After the guide showed us around, we took some time to take in the incredible view from the Fort. Our boda boda drivers came along for the tour and along the way found a fruit that nobody present could identify. It looked like an orange, tasted like a mango and had small pits inside. Despite the mystery, we ate it and it was delicious. In America, we rarely eat fruit straight from the earth. We feel the need to process, and wash and modify. Here, they take what nature gives them and they trust in it.

On the road to Fort Piteka was the memorial and the site of the 2004 Lukodi massacres. The Lukodi massacres were carried out by the LRA. The LRA burned their way through the village and slaughtered innocent Acholi people. This was one massacre of many committed by the LRA. In order to view the memorial, we had to walk through a secondary school and talk to one of the administrators. The administrator took us into his office and after signing in, we walked past brush to the memorial. We said a prayer and he explained to us the path that the LRA took and the effect that the massacre still has today. In Uganda, a body is not buried at the area that it died, instead it is taken back to his home village after undergoing a proper ceremony and a slaughtering of a goat. During the war, many of these bodies never made it back home, causing a lot of despair for the families. Many NGO’s present are working on moving the burials back to the homes. This is happening 9 years later. This war, that I have studied for so long, the effects of it are right in front of my eyes. There are remnants of the war everywhere that I go even though the LRA left Uganda in 2006. As we rode bodas through the streets, I had a bone chilling realization that I was walking in a path that Joseph Kony had used to take advantage of such a vulnerable community. On our boda ride, children were walking on the streets, smiling and waving. What type of evil would exploit that type of innocence? These are still questions I find myself asking.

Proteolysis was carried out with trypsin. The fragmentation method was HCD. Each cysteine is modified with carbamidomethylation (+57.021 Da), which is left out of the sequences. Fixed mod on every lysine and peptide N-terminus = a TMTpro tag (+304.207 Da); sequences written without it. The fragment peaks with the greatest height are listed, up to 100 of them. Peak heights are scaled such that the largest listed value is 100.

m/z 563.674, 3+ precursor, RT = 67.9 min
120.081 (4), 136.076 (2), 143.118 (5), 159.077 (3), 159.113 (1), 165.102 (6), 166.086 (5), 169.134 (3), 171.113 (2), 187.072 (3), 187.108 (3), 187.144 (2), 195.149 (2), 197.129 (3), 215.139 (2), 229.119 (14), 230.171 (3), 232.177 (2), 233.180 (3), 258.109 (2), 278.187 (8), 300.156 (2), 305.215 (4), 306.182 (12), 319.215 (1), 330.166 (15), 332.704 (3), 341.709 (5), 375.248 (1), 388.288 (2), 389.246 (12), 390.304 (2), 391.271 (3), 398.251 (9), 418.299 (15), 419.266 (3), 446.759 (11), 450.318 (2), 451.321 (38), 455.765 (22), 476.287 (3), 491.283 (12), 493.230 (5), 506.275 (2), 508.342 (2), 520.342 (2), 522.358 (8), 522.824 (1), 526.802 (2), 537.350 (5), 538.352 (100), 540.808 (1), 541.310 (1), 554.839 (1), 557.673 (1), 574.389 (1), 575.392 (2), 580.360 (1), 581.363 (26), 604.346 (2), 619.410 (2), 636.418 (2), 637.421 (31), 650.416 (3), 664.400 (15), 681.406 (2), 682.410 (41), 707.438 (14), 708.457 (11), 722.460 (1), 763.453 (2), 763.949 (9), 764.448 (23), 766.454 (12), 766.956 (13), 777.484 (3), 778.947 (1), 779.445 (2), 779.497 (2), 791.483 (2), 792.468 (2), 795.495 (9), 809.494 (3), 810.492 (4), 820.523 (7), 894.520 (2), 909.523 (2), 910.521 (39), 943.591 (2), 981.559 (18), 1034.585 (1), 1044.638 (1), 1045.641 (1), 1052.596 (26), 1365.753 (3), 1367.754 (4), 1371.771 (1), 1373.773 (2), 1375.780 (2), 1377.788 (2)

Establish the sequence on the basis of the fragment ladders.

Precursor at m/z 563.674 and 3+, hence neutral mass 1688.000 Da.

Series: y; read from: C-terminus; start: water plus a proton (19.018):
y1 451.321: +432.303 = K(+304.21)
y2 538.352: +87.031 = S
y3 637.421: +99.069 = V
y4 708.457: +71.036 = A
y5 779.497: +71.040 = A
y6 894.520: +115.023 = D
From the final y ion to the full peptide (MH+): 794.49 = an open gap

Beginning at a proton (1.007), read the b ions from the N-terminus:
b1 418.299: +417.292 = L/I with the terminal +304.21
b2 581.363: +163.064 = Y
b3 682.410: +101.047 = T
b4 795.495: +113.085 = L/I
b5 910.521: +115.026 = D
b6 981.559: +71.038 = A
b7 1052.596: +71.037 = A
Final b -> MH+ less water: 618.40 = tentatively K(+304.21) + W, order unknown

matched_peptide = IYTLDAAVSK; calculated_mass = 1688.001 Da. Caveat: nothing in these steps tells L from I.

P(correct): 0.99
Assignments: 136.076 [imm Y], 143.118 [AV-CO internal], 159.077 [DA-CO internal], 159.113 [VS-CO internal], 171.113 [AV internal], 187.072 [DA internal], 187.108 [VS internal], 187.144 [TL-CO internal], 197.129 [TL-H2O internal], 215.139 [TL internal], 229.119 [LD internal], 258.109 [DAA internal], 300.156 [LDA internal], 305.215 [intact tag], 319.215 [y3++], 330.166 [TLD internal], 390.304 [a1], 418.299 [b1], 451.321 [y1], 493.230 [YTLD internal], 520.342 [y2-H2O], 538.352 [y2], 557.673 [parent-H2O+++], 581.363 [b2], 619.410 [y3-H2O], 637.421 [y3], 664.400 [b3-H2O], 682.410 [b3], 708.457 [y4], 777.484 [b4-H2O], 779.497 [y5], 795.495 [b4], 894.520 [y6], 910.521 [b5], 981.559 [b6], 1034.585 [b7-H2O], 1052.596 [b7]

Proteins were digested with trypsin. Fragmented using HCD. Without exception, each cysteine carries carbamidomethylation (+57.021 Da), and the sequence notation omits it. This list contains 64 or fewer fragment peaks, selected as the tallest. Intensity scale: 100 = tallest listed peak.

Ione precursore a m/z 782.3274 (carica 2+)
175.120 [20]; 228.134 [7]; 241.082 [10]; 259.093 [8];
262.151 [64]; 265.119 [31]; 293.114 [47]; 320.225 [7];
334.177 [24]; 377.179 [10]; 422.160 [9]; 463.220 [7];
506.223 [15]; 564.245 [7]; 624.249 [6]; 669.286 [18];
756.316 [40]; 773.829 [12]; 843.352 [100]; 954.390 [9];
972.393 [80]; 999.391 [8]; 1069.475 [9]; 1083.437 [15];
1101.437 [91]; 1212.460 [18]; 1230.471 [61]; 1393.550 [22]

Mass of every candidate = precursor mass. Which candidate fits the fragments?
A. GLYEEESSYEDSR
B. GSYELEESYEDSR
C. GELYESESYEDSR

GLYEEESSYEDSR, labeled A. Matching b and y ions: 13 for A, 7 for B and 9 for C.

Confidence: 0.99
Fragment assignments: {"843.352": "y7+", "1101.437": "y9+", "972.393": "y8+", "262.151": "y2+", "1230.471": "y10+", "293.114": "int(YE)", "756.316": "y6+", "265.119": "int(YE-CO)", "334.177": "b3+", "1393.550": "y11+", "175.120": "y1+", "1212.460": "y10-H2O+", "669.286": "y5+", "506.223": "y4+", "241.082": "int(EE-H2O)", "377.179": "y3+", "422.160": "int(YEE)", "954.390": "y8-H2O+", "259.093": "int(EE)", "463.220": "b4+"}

Speaking of boda’s, I realize that this is my favorite form of transportation. Flying through the streets of Gulu, I swear I have never been more alive. So alive in fact that I failed to see the great amount of dirt that was painting my face. I’ve heard that dirt is the new spray tan? On our way back to town, we got stuck in the rain. We sought out shelter at a community of huts on the side of the road. A woman saw us and invited us into her hut. We found out that she was a local teacher and we engaged in conversation until the rain had passed. I wish that in America, we were more quick to usher people into our homes.


That night we went into town and ate at a traditional acholi restaurant. I had boo (pronounced bo), a spinach like peanut sauce over rice. While we were there, we ran into Vicky, a Ugandan roadie from our tour. It was a wonderful surprise. She invited us over to her house on Sunday, again I am blown away by the hospitality. I think another reason that I love Gulu is that my Invisible Children family is everywhere. Hanging out with Jacob, Boni, Pepito, all these Ugandans that have talked to me about their culture for so long. Now the culture is in front of me and I couldn’t be more blessed.